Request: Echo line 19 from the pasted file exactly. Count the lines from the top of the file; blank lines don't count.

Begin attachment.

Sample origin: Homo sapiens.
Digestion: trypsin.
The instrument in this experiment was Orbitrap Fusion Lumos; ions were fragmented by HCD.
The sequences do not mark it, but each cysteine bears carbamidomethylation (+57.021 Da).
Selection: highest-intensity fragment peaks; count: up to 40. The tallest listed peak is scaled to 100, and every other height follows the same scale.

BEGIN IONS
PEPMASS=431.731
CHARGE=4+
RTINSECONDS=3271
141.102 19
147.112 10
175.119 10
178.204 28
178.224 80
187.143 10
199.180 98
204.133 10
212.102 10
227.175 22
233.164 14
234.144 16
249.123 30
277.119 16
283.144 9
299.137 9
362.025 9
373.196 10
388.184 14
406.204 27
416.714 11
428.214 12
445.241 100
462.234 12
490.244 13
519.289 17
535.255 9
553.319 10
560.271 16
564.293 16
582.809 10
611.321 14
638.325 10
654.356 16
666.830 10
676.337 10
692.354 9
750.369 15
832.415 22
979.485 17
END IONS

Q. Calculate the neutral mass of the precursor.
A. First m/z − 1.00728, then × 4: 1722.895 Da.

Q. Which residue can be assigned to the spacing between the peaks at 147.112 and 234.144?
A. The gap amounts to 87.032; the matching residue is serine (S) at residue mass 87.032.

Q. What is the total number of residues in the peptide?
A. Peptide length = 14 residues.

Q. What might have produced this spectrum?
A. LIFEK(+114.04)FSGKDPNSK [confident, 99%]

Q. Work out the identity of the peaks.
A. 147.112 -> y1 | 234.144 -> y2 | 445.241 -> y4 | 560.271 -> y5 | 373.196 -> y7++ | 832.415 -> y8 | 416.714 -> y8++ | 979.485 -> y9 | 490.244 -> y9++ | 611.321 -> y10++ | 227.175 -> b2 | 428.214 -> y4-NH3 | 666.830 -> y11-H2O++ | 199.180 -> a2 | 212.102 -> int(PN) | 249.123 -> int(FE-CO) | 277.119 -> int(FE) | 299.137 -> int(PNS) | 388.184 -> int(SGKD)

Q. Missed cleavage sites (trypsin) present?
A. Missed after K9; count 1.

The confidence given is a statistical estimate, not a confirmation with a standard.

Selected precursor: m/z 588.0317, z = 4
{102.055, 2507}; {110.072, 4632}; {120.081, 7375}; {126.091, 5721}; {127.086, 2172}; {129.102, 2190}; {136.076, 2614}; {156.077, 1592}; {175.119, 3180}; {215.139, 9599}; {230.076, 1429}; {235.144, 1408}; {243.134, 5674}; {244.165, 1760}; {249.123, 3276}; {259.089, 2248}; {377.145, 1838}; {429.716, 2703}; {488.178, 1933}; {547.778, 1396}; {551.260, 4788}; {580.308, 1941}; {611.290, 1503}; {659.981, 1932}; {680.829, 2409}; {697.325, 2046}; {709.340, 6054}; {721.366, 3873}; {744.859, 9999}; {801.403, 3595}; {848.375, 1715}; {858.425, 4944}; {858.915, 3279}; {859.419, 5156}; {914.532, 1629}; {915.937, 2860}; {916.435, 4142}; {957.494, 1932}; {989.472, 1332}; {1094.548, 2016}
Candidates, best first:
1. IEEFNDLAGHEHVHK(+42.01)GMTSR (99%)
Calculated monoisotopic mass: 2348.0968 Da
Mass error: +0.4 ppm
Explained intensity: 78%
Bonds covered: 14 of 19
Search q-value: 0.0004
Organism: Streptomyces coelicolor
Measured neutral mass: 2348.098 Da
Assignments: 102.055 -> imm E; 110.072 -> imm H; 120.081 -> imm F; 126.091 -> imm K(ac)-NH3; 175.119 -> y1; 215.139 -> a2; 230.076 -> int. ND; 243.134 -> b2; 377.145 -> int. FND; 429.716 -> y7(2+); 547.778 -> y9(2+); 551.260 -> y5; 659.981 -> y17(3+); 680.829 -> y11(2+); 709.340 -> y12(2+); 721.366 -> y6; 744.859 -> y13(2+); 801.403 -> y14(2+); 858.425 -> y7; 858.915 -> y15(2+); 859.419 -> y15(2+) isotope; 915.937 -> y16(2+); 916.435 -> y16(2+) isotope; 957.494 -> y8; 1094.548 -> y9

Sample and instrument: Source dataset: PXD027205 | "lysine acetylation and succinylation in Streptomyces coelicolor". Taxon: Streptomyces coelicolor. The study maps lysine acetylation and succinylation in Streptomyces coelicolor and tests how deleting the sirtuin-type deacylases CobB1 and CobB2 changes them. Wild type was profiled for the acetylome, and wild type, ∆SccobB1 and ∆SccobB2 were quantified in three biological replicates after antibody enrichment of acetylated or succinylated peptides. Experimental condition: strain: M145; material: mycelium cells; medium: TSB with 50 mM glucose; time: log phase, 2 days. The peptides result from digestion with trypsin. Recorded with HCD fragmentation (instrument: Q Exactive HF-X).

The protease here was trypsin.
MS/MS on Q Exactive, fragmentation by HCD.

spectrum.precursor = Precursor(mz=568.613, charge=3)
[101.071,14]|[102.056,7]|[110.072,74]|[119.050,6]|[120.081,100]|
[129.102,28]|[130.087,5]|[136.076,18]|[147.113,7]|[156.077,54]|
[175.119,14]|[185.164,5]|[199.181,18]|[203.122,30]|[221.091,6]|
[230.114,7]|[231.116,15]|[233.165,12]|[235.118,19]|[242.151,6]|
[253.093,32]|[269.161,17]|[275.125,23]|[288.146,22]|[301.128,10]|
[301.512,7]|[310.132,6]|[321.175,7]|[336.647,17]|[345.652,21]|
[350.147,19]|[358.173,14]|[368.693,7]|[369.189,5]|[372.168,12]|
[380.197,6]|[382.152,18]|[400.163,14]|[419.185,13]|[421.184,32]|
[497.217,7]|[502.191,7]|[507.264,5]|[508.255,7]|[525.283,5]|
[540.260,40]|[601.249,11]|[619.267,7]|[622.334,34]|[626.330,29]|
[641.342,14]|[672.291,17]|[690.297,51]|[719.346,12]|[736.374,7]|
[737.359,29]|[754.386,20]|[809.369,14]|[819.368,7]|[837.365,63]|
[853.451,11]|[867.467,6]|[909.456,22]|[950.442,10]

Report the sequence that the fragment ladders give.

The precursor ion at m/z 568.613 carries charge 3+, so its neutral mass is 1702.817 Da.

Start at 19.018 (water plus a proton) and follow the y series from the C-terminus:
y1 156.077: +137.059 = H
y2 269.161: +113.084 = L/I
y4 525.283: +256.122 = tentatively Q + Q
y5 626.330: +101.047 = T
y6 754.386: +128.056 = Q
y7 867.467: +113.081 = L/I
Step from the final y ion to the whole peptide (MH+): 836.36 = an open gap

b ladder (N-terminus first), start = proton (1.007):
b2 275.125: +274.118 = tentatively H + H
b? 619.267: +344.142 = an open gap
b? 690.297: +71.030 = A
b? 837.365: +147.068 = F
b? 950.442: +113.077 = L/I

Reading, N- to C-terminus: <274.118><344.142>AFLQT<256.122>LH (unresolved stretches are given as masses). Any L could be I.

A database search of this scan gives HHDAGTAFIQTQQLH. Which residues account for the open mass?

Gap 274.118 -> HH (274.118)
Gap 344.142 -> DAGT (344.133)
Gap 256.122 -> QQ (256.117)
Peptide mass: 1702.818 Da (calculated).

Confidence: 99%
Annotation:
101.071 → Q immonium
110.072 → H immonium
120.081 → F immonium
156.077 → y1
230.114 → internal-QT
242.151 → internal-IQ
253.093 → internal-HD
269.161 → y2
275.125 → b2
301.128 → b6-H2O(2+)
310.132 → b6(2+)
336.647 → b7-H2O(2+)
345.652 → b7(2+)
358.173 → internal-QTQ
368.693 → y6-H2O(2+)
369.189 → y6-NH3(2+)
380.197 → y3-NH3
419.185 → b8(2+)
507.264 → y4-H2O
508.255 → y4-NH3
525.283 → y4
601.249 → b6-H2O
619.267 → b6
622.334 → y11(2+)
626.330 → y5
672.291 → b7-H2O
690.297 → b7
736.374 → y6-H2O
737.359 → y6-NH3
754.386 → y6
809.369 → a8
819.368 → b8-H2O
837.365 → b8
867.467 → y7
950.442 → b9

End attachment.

227.175 22